Alan Titchmarsh is calling on gardeners to help create a back garden lifeline for butterflies, bees and moths across the UK by planting a pot for pollinating insects.

The Butterfly Conservation Vice-president is launching ‘Plant Pots for Pollinators’ a gardening campaign to help the UK’s beleaguered pollinating insects under threat from climate change, habitat loss and agricultural intensification.

The project is encouraging householders to plant a pot with nectar sources such as Shasta Daisy, Oregano and Catmint.

By planting just one pot in each of the UK’s estimated 22 million gardens, nature lovers can provide pollinators with an important source of food and shelter throughout the spring and summer.

Alan Titchmarsh said: “One carefully planted, well positioned pot or container can make a huge difference to butterflies, moths, bees and pollinating insects that need nectar to fuel their work.”

Pollinating insects are essential for the fertilisation of many crops, including fruit, seeds and oils as well as many plants, trees and wild flowers.

Butterflies, moths, bees and other pollinating insects are increasingly under threat from habitat loss, agricultural intensification and climate change.

If pollinators are threatened then so is the health of the environment and the way our ecosystem functions.

Titchmarsh explained: “Our butterflies, moths and other pollinating insects are under threat like never before. The places where they live are disappearing at a worrying rate, putting the future of many species at risk.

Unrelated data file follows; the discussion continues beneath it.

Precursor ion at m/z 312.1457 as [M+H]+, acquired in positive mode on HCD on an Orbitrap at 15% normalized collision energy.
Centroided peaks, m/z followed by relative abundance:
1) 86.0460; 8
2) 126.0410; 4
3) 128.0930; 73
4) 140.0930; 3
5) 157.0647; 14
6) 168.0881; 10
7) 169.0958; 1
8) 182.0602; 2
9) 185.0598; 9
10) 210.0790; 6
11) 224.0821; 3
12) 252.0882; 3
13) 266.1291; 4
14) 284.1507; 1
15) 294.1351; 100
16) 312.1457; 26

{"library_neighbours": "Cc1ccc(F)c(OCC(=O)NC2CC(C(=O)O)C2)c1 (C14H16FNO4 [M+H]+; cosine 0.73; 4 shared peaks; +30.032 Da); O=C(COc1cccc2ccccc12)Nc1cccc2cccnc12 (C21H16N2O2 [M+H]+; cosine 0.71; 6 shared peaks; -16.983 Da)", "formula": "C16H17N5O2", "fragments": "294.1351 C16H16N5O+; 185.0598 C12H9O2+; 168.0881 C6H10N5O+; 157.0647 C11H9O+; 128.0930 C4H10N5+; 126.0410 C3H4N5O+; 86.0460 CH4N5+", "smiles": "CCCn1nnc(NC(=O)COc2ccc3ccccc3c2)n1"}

“But you can do your bit in your garden by planting a pot for pollinators. You don't need a big, fancy garden to be butterfly-friendly, a window box will do the job if you are short of space.

“You don't need green-fingers to get involved - planting a pot for pollinators is a really easy project.

“Remember your front gardens too. You can bring colour and life to your doorstep with a pot for pollinators. Persuade your neighbours to do the same and the street where you live could become a flowery super highway for butterflies and moths, helping them move through built-up areas to find suitable breeding habitat.”

Butterfly Conservation Ambassador and wildlife gardening writer Kate Bradbury, said: “Luring butterflies to your garden, balcony, porch or doorstep does as much good for you as it does for butterflies.

“There are several species that will come to your pot, from skippers and whites to the more flamboyant Peacock, Red Admiral and Small Tortoiseshell. The greater the range of flowers you provide, the more pollinators you will see.

“Pop your container in a sunny spot, ideally where you have a good view. And do take the time to watch what comes along to feed. You never know who will turn up.”